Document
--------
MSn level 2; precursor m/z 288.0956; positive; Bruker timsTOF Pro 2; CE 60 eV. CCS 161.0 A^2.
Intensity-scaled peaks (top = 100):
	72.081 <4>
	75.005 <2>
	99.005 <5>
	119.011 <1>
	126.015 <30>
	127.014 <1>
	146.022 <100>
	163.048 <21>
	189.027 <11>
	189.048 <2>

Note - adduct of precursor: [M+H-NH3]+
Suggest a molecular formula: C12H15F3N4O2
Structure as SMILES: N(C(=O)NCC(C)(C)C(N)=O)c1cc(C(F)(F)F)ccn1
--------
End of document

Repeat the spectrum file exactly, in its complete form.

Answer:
MSn level 2; precursor m/z 288.0956; positive; Bruker timsTOF Pro 2; CE 60 eV. CCS 161.0 A^2.
Intensity-scaled peaks (top = 100):
	72.081 <4>
	75.005 <2>
	99.005 <5>
	119.011 <1>
	126.015 <30>
	127.014 <1>
	146.022 <100>
	163.048 <21>
	189.027 <11>
	189.048 <2>

Note - adduct of precursor: [M+H-NH3]+
Suggest a molecular formula: C12H15F3N4O2
Structure as SMILES: N(C(=O)NCC(C)(C)C(N)=O)c1cc(C(F)(F)F)ccn1